May 18, 2017
A Guide To Vintage Watches
Andrew Morgan, Editor of Watchfinder & Co.’s The Watch Magazine, plucks three watches from the ages and explains why you should want a vintage timepiece in your collection.The world of vintage is a minefield. Vintage cars, bikes, hi-fi—whatever it is, it’s a veritable cornucopia of potential bad purchases. To leave vintage well alone would be the obvious and—dare I say it—sensible decision, yet vintage watch appeal seems to draw enthusiasts in their tens of thousands to revel in its aged glory.
For many, the appeal of a vintage watch is the difference between watching a sunset on TV and seeing it with their own eyes. Vintage watches are the real deal, the height of technology in their day, the very timepieces people bought and wore to tell the time with. Nowadays, luxury watches serve a very different purpose, and we use our iPhones to tell the time. When the watches we call vintage were worn by their first owners, they were the iPhones, the best compact engineering available.
Not convinced? The three examples here today will sway your opinion.
The first is from the house of Rolex, the most recognisable watch manufacturer in the world, and the height of luxury. But Rolex didn’t always have its sights set so high: founder Hans Wilsdorf created Rolex to provide solid, accurate watches to the working man, built to be affordable and to last a lifetime. This ‘exotic dial’ 6263 Cosmograph, for example, may be a desirable piece now with prices well over £100,000, but when it was first in jewellers’ windows, it was a complete flop.
The Cosmograph range overall did badly early on, and the exotic dials are believed to have sold as low as one to every twenty standard watches. But it’s not just rarity that makes watches like the 6263 so desirable: every piece is a window in time, tracing a path back to its creation across the decades and generations. This 6263 saw the first female Prime Minister; the introduction of colour television; the first computer games.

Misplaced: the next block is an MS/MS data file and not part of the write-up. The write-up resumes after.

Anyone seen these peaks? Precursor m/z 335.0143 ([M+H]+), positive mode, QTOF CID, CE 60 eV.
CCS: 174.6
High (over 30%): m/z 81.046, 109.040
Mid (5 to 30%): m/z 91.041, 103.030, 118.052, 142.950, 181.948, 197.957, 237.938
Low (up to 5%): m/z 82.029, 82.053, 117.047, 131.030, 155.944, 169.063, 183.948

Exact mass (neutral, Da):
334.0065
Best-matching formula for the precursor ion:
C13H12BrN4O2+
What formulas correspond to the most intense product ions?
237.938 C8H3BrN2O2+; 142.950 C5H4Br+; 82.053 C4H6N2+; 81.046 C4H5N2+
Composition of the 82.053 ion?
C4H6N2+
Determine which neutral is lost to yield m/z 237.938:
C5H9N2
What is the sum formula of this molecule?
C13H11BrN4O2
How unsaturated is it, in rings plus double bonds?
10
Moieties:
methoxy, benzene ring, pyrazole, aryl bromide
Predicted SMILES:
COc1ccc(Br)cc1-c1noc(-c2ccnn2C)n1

The next example is the Omega Seamaster Professional 600, affectionately known as the ‘PloProf’ from the French ‘Plongeur Professionnel’ (meaning professional diver). The reason it’s so special and why every vintage collection should have one is because it’s a cutting edge prototype that pushes technology to the limits . . . at least, it was. And that’s what’s so amazing about it, because in a world of nanotechnology and satellite communication, it’s so hard to imagine a time when it was at the forefront of human advancement.
The backstory is that, with the advancement of SCUBA equipment, there was a race to the seabed to find new sources of oil and natural gas, and the big diving contractors like COMEX needed a watch to take with them into the deep. A handful of watchmakers took on the challenge, with Rolex and Omega being the main two competitors. Rolex’s Sea-Dweller looked fairly conventional by all standards, whereas the Omega looked like something straight from the set of Space 1999. What’s not to like about that?
Wristwatches, by watchmaking terms, have only become popular in recent times. In the early 1900s, a wristwatch was seen as a ladies’ trinket, with the more substantial pocket watch gracing a man’s outfit. The first world war necessitated a more convenient form of timekeeping, and thus the wristwatch found its way onto the wrists of men. This next watch isn’t just representative of itself, it’s representative of early wristwatches as a whole. Almost a century old and all the better for it, this Patek Philippe is not just beautiful, it’s affordable, too. Don’t forget, once wristwatches became popular, they were an everyman item, as abundant as the iPhone is today.
And when demand outstrips supply, prices come down. So an early vintage watch can cost very little indeed—this Patek Philippe, for example, is around £3,000, nearly half that of a new Rolex Submariner. The positives don’t stop there, either, because there’s a practical side to owning an early wristwatch: most (but not all) are smaller and thinner than what we see in shop windows today, and sometimes the best compliment for a good suit is a subtle watch that can slip under the cuff.
A FINAL NOTE…
There’s something for everyone in the vintage watch world. Big, small, simple, complex—it’s all there. But there’s something else extra, too. It could be described as nostalgia, but nostalgia seems too whimsical, too kitsch. A wistful yearning might better place it—the longing for a time when the Beatles were releasing records, when NASA was sending people to the moon, a time when things were simple, stylish and romantic. A vintage watch won’t bring all that back again, but it’s a step in the right direction.